Have you ever thought about what it would be like to ride in the Tour de France?  Beyond all of the scandals and doping, it remains an incredible test of power and endurance.  As a spectator, it allows the casual rider a glimpse into cutting edge cycling technology, training, and strategy.  If you are a recreational cyclist and would like to improve your workouts, consider the following:

  • Riders in the tour pedal at an average of 90-100 rpms during their rides, some of those rides lasting several hours!  Try that the next time you ride at the health club.
  • If you want to increase your cadence toward the 90-100 rpm range it may take 6 months of riding to gain 2-4 rpms.  Be patient.
  • If you aren’t using clipless pedals you are sacrificing power.  Pedaling your bicycle is not a matter of mashing down on the pedal.  It is actually a 4 part stroke.  If you only push down on the pedal as it comes over the top you aren’t getting the most out of your legs during your ride.
  • Tour riders burn 4000-5000 calories per ride.  You and I burn about 200-450.
  • Your knee should be bent about 9-13 degrees when your foot is at the bottom of your pedal stroke.  If you have to reach to get to the bottom of the pedal stroke you are putting your back at risk of injury.  If your knee is bent more than that at the bottom of the stroke you are wasting energy during your ride.
  • Your weight should be distributed almost evenly between your hands and butt.  (Approximately 60% on your butt).
  • Tight and overactive hamstrings will inhibit your quads from producing optimal power.  So even if your technique is correct you will still sacrifice power as your hamstrings are running the show.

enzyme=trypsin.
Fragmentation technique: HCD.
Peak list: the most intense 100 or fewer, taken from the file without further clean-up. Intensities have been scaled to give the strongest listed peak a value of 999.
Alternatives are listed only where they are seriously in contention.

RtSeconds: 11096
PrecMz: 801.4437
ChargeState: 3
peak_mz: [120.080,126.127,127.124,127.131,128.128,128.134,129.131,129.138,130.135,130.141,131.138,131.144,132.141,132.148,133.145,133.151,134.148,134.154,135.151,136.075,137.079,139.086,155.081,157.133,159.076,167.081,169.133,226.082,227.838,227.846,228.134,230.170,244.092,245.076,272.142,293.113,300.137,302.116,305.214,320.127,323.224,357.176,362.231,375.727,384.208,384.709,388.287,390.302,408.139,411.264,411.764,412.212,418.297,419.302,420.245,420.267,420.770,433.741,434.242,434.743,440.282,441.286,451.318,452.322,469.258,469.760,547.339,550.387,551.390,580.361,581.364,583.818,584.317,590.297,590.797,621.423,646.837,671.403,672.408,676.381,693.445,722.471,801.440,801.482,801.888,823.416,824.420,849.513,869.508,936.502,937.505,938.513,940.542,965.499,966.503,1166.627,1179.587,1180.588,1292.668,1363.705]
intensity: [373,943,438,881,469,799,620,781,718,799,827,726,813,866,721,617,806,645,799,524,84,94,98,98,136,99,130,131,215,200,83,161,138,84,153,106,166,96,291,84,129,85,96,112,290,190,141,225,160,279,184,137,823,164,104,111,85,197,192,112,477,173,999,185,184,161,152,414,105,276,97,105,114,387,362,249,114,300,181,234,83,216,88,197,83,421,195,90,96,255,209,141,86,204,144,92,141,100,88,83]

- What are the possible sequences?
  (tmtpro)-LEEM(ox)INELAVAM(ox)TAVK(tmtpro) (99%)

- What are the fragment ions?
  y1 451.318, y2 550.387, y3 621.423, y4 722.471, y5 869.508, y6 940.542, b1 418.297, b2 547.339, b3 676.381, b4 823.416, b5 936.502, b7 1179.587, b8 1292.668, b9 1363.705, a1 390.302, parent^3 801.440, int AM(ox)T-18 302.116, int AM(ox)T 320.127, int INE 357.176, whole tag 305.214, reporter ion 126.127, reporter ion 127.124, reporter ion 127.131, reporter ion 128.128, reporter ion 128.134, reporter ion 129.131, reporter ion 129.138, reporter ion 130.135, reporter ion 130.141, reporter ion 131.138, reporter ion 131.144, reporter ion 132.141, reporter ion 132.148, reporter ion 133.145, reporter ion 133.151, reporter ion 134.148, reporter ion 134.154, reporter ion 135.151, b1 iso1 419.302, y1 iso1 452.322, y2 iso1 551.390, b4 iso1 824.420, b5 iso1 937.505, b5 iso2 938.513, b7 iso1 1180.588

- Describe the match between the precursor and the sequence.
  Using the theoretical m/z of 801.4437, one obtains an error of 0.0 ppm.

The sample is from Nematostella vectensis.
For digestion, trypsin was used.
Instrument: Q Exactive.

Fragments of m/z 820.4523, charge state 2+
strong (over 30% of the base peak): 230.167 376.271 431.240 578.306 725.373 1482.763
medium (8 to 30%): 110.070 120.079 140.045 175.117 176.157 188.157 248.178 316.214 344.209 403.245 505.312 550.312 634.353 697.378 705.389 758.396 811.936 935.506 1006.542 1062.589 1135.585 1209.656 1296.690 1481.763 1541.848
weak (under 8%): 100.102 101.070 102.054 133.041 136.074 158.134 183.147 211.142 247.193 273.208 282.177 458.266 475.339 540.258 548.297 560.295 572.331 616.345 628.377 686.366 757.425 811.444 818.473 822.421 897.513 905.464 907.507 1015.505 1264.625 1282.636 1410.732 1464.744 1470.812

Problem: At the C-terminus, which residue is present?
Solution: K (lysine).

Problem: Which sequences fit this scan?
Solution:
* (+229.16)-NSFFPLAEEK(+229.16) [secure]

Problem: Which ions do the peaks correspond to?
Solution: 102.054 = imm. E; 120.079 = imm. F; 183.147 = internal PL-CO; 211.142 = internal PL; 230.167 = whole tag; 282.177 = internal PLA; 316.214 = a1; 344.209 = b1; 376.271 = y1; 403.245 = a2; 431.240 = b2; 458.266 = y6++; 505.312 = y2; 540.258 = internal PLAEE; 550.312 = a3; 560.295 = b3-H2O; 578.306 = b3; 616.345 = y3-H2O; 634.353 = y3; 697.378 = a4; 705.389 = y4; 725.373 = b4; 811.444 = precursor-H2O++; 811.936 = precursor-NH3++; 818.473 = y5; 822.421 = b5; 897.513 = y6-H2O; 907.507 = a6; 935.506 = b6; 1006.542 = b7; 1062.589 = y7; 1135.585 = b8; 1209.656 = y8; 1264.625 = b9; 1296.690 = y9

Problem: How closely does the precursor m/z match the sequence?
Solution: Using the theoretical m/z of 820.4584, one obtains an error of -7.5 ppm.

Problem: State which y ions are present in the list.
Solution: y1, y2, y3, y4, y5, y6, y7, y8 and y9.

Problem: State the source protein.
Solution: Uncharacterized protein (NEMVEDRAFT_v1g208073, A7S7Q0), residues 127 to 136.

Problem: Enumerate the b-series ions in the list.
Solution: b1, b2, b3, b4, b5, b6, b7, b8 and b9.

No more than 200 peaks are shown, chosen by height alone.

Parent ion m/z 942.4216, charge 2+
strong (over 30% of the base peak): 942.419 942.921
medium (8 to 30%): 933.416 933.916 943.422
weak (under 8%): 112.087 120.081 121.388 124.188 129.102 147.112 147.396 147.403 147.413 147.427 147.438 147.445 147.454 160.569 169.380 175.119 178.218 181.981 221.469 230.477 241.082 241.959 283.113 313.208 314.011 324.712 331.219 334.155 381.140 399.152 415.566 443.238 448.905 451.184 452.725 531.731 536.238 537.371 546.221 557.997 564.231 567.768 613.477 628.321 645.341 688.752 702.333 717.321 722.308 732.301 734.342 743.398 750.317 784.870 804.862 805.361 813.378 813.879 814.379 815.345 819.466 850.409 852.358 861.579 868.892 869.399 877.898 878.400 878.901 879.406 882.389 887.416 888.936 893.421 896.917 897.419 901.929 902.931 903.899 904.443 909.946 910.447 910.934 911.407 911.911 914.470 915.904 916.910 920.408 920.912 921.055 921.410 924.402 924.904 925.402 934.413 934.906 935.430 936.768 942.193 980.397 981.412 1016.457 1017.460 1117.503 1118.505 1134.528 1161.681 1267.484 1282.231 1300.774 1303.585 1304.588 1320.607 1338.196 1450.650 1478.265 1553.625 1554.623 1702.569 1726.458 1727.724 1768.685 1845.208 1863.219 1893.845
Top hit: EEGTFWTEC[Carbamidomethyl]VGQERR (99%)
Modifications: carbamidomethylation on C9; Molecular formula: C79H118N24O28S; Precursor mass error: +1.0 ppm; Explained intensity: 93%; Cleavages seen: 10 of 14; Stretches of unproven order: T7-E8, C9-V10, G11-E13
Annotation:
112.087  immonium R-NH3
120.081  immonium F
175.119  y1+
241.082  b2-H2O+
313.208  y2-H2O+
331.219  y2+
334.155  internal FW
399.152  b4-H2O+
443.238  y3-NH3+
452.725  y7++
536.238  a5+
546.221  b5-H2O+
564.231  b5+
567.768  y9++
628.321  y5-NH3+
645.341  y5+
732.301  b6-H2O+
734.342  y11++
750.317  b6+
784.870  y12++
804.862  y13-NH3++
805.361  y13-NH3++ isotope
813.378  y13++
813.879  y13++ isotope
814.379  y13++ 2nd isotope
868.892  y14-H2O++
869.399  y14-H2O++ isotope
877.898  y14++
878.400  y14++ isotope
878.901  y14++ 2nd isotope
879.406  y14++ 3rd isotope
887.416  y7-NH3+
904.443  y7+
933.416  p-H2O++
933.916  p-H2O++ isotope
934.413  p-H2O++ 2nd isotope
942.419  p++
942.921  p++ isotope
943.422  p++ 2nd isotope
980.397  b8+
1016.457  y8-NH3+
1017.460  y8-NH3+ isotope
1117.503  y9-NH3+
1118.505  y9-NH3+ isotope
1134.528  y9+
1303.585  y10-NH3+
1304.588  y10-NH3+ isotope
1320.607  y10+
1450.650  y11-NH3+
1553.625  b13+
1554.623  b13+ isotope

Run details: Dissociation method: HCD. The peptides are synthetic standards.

• Climbing hills should involve just as much pulling back on the handle bars as pushing down on the pedals.
  • Tightness in your latissimus dorsi muscle (connecting your low back to your arm) will impair your ability to maintain the proper position over your handle bars.
  • You need 120 degrees of hip flexion in order to fit onto your seat correctly.

Did you know Freedom Physical Therapy Services have bike fitting and sports performance experts on staff? If you have questions about your athletic performance or would like to have an evaluation with one of our physical therapists, please contact us.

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Physical Therapist at Freedom Physical Therapy Services
PT, MTC, CMTPT
Todd Pratte is a 1988 graduate of the University of Wisconsin-Madison and received his manual therapy certification from The University of St. Augustine in 1997. Todd specializes in treating total knee replacements and rotator cuff injuries.